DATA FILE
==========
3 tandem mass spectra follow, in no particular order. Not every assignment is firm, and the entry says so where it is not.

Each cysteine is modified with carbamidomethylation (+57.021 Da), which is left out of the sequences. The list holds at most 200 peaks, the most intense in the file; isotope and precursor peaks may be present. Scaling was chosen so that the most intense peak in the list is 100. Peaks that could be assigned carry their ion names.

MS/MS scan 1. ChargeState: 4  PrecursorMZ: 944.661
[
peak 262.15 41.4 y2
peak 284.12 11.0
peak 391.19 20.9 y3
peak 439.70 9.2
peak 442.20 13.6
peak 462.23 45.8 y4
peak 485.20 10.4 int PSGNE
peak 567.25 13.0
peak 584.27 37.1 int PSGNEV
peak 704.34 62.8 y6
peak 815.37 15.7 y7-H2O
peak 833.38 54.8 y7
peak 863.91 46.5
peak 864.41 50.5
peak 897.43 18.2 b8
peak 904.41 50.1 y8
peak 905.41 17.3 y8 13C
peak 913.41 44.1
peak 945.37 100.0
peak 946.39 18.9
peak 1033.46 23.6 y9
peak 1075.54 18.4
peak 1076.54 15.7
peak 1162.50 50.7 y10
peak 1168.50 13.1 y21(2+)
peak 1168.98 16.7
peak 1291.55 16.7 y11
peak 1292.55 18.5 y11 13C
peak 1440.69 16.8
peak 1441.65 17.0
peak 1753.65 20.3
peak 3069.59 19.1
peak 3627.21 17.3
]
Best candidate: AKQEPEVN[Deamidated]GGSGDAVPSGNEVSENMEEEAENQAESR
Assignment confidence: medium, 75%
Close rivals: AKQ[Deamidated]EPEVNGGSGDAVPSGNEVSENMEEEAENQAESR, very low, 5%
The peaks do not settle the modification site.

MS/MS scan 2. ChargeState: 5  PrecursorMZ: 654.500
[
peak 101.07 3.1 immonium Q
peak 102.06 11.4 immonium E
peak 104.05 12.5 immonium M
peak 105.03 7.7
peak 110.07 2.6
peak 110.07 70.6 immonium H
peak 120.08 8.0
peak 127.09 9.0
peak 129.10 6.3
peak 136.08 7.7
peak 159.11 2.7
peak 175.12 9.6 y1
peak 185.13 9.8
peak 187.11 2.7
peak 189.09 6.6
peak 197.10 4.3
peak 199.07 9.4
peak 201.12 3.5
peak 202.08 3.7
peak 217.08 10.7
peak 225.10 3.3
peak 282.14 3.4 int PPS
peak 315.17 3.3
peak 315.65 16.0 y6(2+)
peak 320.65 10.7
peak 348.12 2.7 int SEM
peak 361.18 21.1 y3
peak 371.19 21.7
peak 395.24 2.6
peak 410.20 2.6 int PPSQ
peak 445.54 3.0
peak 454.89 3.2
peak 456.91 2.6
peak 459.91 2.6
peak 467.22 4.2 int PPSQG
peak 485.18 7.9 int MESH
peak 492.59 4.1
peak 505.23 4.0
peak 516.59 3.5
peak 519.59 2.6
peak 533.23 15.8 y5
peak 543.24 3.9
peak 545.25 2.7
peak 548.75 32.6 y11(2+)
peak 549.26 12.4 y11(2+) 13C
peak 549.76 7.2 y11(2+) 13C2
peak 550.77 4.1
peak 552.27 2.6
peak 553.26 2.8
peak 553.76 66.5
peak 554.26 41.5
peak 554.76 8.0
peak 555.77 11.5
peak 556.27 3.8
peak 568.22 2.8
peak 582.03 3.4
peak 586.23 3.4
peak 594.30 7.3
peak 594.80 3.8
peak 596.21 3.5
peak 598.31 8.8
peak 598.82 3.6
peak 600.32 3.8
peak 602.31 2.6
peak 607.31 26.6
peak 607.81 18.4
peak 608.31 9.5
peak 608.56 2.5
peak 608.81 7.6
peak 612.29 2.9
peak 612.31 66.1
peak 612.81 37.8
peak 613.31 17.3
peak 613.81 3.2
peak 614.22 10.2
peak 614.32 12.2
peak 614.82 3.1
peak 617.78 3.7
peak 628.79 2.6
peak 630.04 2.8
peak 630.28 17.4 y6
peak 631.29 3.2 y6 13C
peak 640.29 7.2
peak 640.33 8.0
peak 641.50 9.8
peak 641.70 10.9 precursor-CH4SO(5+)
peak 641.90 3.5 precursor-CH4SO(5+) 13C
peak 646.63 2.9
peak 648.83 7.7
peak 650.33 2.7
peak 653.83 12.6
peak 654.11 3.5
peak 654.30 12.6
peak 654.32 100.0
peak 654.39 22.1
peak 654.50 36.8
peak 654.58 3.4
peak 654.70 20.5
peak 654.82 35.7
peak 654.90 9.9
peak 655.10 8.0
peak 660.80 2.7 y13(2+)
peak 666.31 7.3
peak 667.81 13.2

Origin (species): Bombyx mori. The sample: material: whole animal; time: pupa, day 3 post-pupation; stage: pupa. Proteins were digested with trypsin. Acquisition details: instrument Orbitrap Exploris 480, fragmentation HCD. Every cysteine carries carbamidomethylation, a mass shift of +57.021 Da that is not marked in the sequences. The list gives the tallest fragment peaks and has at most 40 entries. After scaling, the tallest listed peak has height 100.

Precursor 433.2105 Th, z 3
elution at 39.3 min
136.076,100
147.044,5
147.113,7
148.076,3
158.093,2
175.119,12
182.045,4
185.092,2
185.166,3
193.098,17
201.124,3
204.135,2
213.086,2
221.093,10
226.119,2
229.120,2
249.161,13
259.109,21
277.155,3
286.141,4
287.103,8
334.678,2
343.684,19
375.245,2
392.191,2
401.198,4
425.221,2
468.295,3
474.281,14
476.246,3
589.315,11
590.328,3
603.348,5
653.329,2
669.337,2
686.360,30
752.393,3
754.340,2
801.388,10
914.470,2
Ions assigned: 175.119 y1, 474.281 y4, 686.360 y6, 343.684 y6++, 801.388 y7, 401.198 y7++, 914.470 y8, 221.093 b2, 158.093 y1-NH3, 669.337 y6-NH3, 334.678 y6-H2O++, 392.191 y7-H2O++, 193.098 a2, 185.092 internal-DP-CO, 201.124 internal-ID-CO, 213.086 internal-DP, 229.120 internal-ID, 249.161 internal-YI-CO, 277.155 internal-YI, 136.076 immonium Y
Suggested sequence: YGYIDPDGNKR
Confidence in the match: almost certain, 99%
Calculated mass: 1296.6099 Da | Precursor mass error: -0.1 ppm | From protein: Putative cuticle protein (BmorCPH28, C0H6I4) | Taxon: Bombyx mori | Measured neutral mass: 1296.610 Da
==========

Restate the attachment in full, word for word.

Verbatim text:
3 tandem mass spectra follow, in no particular order. Not every assignment is firm, and the entry says so where it is not.

Each cysteine is modified with carbamidomethylation (+57.021 Da), which is left out of the sequences. The list holds at most 200 peaks, the most intense in the file; isotope and precursor peaks may be present. Scaling was chosen so that the most intense peak in the list is 100. Peaks that could be assigned carry their ion names.

MS/MS scan 1. ChargeState: 4  PrecursorMZ: 944.661
[
peak 262.15 41.4 y2
peak 284.12 11.0
peak 391.19 20.9 y3
peak 439.70 9.2
peak 442.20 13.6
peak 462.23 45.8 y4
peak 485.20 10.4 int PSGNE
peak 567.25 13.0
peak 584.27 37.1 int PSGNEV
peak 704.34 62.8 y6
peak 815.37 15.7 y7-H2O
peak 833.38 54.8 y7
peak 863.91 46.5
peak 864.41 50.5
peak 897.43 18.2 b8
peak 904.41 50.1 y8
peak 905.41 17.3 y8 13C
peak 913.41 44.1
peak 945.37 100.0
peak 946.39 18.9
peak 1033.46 23.6 y9
peak 1075.54 18.4
peak 1076.54 15.7
peak 1162.50 50.7 y10
peak 1168.50 13.1 y21(2+)
peak 1168.98 16.7
peak 1291.55 16.7 y11
peak 1292.55 18.5 y11 13C
peak 1440.69 16.8
peak 1441.65 17.0
peak 1753.65 20.3
peak 3069.59 19.1
peak 3627.21 17.3
]
Best candidate: AKQEPEVN[Deamidated]GGSGDAVPSGNEVSENMEEEAENQAESR
Assignment confidence: medium, 75%
Close rivals: AKQ[Deamidated]EPEVNGGSGDAVPSGNEVSENMEEEAENQAESR, very low, 5%
The peaks do not settle the modification site.

MS/MS scan 2. ChargeState: 5  PrecursorMZ: 654.500
[
peak 101.07 3.1 immonium Q
peak 102.06 11.4 immonium E
peak 104.05 12.5 immonium M
peak 105.03 7.7
peak 110.07 2.6
peak 110.07 70.6 immonium H
peak 120.08 8.0
peak 127.09 9.0
peak 129.10 6.3
peak 136.08 7.7
peak 159.11 2.7
peak 175.12 9.6 y1
peak 185.13 9.8
peak 187.11 2.7
peak 189.09 6.6
peak 197.10 4.3
peak 199.07 9.4
peak 201.12 3.5
peak 202.08 3.7
peak 217.08 10.7
peak 225.10 3.3
peak 282.14 3.4 int PPS
peak 315.17 3.3
peak 315.65 16.0 y6(2+)
peak 320.65 10.7
peak 348.12 2.7 int SEM
peak 361.18 21.1 y3
peak 371.19 21.7
peak 395.24 2.6
peak 410.20 2.6 int PPSQ
peak 445.54 3.0
peak 454.89 3.2
peak 456.91 2.6
peak 459.91 2.6
peak 467.22 4.2 int PPSQG
peak 485.18 7.9 int MESH
peak 492.59 4.1
peak 505.23 4.0
peak 516.59 3.5
peak 519.59 2.6
peak 533.23 15.8 y5
peak 543.24 3.9
peak 545.25 2.7
peak 548.75 32.6 y11(2+)
peak 549.26 12.4 y11(2+) 13C
peak 549.76 7.2 y11(2+) 13C2
peak 550.77 4.1
peak 552.27 2.6
peak 553.26 2.8
peak 553.76 66.5
peak 554.26 41.5
peak 554.76 8.0
peak 555.77 11.5
peak 556.27 3.8
peak 568.22 2.8
peak 582.03 3.4
peak 586.23 3.4
peak 594.30 7.3
peak 594.80 3.8
peak 596.21 3.5
peak 598.31 8.8
peak 598.82 3.6
peak 600.32 3.8
peak 602.31 2.6
peak 607.31 26.6
peak 607.81 18.4
peak 608.31 9.5
peak 608.56 2.5
peak 608.81 7.6
peak 612.29 2.9
peak 612.31 66.1
peak 612.81 37.8
peak 613.31 17.3
peak 613.81 3.2
peak 614.22 10.2
peak 614.32 12.2
peak 614.82 3.1
peak 617.78 3.7
peak 628.79 2.6
peak 630.04 2.8
peak 630.28 17.4 y6
peak 631.29 3.2 y6 13C
peak 640.29 7.2
peak 640.33 8.0
peak 641.50 9.8
peak 641.70 10.9 precursor-CH4SO(5+)
peak 641.90 3.5 precursor-CH4SO(5+) 13C
peak 646.63 2.9
peak 648.83 7.7
peak 650.33 2.7
peak 653.83 12.6
peak 654.11 3.5
peak 654.30 12.6
peak 654.32 100.0
peak 654.39 22.1
peak 654.50 36.8
peak 654.58 3.4
peak 654.70 20.5
peak 654.82 35.7
peak 654.90 9.9
peak 655.10 8.0
peak 660.80 2.7 y13(2+)
peak 666.31 7.3
peak 667.81 13.2

Origin (species): Bombyx mori. The sample: material: whole animal; time: pupa, day 3 post-pupation; stage: pupa. Proteins were digested with trypsin. Acquisition details: instrument Orbitrap Exploris 480, fragmentation HCD. Every cysteine carries carbamidomethylation, a mass shift of +57.021 Da that is not marked in the sequences. The list gives the tallest fragment peaks and has at most 40 entries. After scaling, the tallest listed peak has height 100.

Precursor 433.2105 Th, z 3
elution at 39.3 min
136.076,100
147.044,5
147.113,7
148.076,3
158.093,2
175.119,12
182.045,4
185.092,2
185.166,3
193.098,17
201.124,3
204.135,2
213.086,2
221.093,10
226.119,2
229.120,2
249.161,13
259.109,21
277.155,3
286.141,4
287.103,8
334.678,2
343.684,19
375.245,2
392.191,2
401.198,4
425.221,2
468.295,3
474.281,14
476.246,3
589.315,11
590.328,3
603.348,5
653.329,2
669.337,2
686.360,30
752.393,3
754.340,2
801.388,10
914.470,2
Ions assigned: 175.119 y1, 474.281 y4, 686.360 y6, 343.684 y6++, 801.388 y7, 401.198 y7++, 914.470 y8, 221.093 b2, 158.093 y1-NH3, 669.337 y6-NH3, 334.678 y6-H2O++, 392.191 y7-H2O++, 193.098 a2, 185.092 internal-DP-CO, 201.124 internal-ID-CO, 213.086 internal-DP, 229.120 internal-ID, 249.161 internal-YI-CO, 277.155 internal-YI, 136.076 immonium Y
Suggested sequence: YGYIDPDGNKR
Confidence in the match: almost certain, 99%
Calculated mass: 1296.6099 Da | Precursor mass error: -0.1 ppm | From protein: Putative cuticle protein (BmorCPH28, C0H6I4) | Taxon: Bombyx mori | Measured neutral mass: 1296.610 Da